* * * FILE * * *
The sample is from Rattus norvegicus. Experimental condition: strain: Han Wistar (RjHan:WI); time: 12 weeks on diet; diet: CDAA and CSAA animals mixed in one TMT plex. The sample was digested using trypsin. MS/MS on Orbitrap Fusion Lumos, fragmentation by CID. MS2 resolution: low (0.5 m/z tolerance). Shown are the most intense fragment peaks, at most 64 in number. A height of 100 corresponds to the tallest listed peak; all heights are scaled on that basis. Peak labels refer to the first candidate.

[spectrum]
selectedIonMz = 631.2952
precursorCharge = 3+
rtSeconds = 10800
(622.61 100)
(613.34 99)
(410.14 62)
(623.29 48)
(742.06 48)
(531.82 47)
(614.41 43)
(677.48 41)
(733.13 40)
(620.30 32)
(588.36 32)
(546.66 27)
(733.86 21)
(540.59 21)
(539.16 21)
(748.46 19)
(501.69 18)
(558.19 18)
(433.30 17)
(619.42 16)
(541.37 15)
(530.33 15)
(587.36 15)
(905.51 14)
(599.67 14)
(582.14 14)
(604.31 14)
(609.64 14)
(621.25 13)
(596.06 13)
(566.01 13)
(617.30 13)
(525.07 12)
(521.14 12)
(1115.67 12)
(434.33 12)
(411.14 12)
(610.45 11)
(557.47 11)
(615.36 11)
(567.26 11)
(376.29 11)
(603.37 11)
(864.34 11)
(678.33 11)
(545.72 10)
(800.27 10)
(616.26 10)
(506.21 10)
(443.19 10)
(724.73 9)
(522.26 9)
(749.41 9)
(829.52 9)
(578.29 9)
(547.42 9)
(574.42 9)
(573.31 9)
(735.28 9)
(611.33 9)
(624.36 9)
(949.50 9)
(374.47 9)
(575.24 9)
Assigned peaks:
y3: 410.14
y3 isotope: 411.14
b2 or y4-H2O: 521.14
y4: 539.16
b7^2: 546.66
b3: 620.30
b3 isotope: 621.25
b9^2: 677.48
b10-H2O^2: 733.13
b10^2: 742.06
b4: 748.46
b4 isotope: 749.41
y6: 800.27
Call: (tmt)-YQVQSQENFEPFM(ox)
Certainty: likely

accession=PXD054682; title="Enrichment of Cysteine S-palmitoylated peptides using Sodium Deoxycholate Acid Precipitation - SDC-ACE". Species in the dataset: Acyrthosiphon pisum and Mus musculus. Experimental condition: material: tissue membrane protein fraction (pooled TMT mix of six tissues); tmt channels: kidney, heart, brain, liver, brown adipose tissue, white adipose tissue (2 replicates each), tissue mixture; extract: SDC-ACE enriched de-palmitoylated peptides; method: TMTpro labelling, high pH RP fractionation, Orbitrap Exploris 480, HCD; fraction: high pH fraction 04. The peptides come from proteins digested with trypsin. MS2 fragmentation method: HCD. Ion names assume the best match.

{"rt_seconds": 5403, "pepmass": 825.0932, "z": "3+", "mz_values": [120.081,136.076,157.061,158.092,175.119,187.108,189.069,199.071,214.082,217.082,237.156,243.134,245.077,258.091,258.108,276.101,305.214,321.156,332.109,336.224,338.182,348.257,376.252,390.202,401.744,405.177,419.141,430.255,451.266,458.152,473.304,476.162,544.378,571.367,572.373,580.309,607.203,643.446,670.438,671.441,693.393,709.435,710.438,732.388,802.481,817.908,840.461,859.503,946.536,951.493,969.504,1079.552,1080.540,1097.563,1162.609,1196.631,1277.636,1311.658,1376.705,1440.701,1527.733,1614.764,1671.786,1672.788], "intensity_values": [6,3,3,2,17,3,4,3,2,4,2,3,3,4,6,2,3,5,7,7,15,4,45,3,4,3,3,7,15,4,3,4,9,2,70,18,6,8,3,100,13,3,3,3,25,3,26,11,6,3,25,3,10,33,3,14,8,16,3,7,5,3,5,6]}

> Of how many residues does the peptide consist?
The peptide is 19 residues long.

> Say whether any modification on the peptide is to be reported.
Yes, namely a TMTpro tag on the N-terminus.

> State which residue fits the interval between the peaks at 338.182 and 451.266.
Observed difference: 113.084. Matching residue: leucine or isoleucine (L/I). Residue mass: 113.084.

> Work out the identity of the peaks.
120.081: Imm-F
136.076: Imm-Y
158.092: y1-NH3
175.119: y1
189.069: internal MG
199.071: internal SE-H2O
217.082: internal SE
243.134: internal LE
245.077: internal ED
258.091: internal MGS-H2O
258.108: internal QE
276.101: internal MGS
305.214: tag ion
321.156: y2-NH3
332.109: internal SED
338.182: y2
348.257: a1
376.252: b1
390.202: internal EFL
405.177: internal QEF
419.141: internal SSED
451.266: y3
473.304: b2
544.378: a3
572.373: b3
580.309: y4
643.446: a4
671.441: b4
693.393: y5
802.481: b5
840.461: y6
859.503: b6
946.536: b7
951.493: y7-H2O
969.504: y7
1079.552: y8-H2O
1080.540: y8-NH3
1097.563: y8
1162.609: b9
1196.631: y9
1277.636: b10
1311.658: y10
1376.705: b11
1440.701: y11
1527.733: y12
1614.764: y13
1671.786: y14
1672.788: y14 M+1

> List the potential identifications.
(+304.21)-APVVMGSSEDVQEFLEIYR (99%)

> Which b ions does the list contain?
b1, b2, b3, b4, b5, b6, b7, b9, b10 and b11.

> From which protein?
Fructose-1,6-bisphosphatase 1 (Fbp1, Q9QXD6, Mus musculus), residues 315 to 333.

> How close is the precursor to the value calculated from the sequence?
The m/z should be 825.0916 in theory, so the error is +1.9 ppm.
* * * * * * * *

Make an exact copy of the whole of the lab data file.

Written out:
The sample is from Rattus norvegicus. Experimental condition: strain: Han Wistar (RjHan:WI); time: 12 weeks on diet; diet: CDAA and CSAA animals mixed in one TMT plex. The sample was digested using trypsin. MS/MS on Orbitrap Fusion Lumos, fragmentation by CID. MS2 resolution: low (0.5 m/z tolerance). Shown are the most intense fragment peaks, at most 64 in number. A height of 100 corresponds to the tallest listed peak; all heights are scaled on that basis. Peak labels refer to the first candidate.

[spectrum]
selectedIonMz = 631.2952
precursorCharge = 3+
rtSeconds = 10800
(622.61 100)
(613.34 99)
(410.14 62)
(623.29 48)
(742.06 48)
(531.82 47)
(614.41 43)
(677.48 41)
(733.13 40)
(620.30 32)
(588.36 32)
(546.66 27)
(733.86 21)
(540.59 21)
(539.16 21)
(748.46 19)
(501.69 18)
(558.19 18)
(433.30 17)
(619.42 16)
(541.37 15)
(530.33 15)
(587.36 15)
(905.51 14)
(599.67 14)
(582.14 14)
(604.31 14)
(609.64 14)
(621.25 13)
(596.06 13)
(566.01 13)
(617.30 13)
(525.07 12)
(521.14 12)
(1115.67 12)
(434.33 12)
(411.14 12)
(610.45 11)
(557.47 11)
(615.36 11)
(567.26 11)
(376.29 11)
(603.37 11)
(864.34 11)
(678.33 11)
(545.72 10)
(800.27 10)
(616.26 10)
(506.21 10)
(443.19 10)
(724.73 9)
(522.26 9)
(749.41 9)
(829.52 9)
(578.29 9)
(547.42 9)
(574.42 9)
(573.31 9)
(735.28 9)
(611.33 9)
(624.36 9)
(949.50 9)
(374.47 9)
(575.24 9)
Assigned peaks:
y3: 410.14
y3 isotope: 411.14
b2 or y4-H2O: 521.14
y4: 539.16
b7^2: 546.66
b3: 620.30
b3 isotope: 621.25
b9^2: 677.48
b10-H2O^2: 733.13
b10^2: 742.06
b4: 748.46
b4 isotope: 749.41
y6: 800.27
Call: (tmt)-YQVQSQENFEPFM(ox)
Certainty: likely

accession=PXD054682; title="Enrichment of Cysteine S-palmitoylated peptides using Sodium Deoxycholate Acid Precipitation - SDC-ACE". Species in the dataset: Acyrthosiphon pisum and Mus musculus. Experimental condition: material: tissue membrane protein fraction (pooled TMT mix of six tissues); tmt channels: kidney, heart, brain, liver, brown adipose tissue, white adipose tissue (2 replicates each), tissue mixture; extract: SDC-ACE enriched de-palmitoylated peptides; method: TMTpro labelling, high pH RP fractionation, Orbitrap Exploris 480, HCD; fraction: high pH fraction 04. The peptides come from proteins digested with trypsin. MS2 fragmentation method: HCD. Ion names assume the best match.

{"rt_seconds": 5403, "pepmass": 825.0932, "z": "3+", "mz_values": [120.081,136.076,157.061,158.092,175.119,187.108,189.069,199.071,214.082,217.082,237.156,243.134,245.077,258.091,258.108,276.101,305.214,321.156,332.109,336.224,338.182,348.257,376.252,390.202,401.744,405.177,419.141,430.255,451.266,458.152,473.304,476.162,544.378,571.367,572.373,580.309,607.203,643.446,670.438,671.441,693.393,709.435,710.438,732.388,802.481,817.908,840.461,859.503,946.536,951.493,969.504,1079.552,1080.540,1097.563,1162.609,1196.631,1277.636,1311.658,1376.705,1440.701,1527.733,1614.764,1671.786,1672.788], "intensity_values": [6,3,3,2,17,3,4,3,2,4,2,3,3,4,6,2,3,5,7,7,15,4,45,3,4,3,3,7,15,4,3,4,9,2,70,18,6,8,3,100,13,3,3,3,25,3,26,11,6,3,25,3,10,33,3,14,8,16,3,7,5,3,5,6]}

> Of how many residues does the peptide consist?
The peptide is 19 residues long.

> Say whether any modification on the peptide is to be reported.
Yes, namely a TMTpro tag on the N-terminus.

> State which residue fits the interval between the peaks at 338.182 and 451.266.
Observed difference: 113.084. Matching residue: leucine or isoleucine (L/I). Residue mass: 113.084.

> Work out the identity of the peaks.
120.081: Imm-F
136.076: Imm-Y
158.092: y1-NH3
175.119: y1
189.069: internal MG
199.071: internal SE-H2O
217.082: internal SE
243.134: internal LE
245.077: internal ED
258.091: internal MGS-H2O
258.108: internal QE
276.101: internal MGS
305.214: tag ion
321.156: y2-NH3
332.109: internal SED
338.182: y2
348.257: a1
376.252: b1
390.202: internal EFL
405.177: internal QEF
419.141: internal SSED
451.266: y3
473.304: b2
544.378: a3
572.373: b3
580.309: y4
643.446: a4
671.441: b4
693.393: y5
802.481: b5
840.461: y6
859.503: b6
946.536: b7
951.493: y7-H2O
969.504: y7
1079.552: y8-H2O
1080.540: y8-NH3
1097.563: y8
1162.609: b9
1196.631: y9
1277.636: b10
1311.658: y10
1376.705: b11
1440.701: y11
1527.733: y12
1614.764: y13
1671.786: y14
1672.788: y14 M+1

> List the potential identifications.
(+304.21)-APVVMGSSEDVQEFLEIYR (99%)

> Which b ions does the list contain?
b1, b2, b3, b4, b5, b6, b7, b9, b10 and b11.

> From which protein?
Fructose-1,6-bisphosphatase 1 (Fbp1, Q9QXD6, Mus musculus), residues 315 to 333.

> How close is the precursor to the value calculated from the sequence?
The m/z should be 825.0916 in theory, so the error is +1.9 ppm.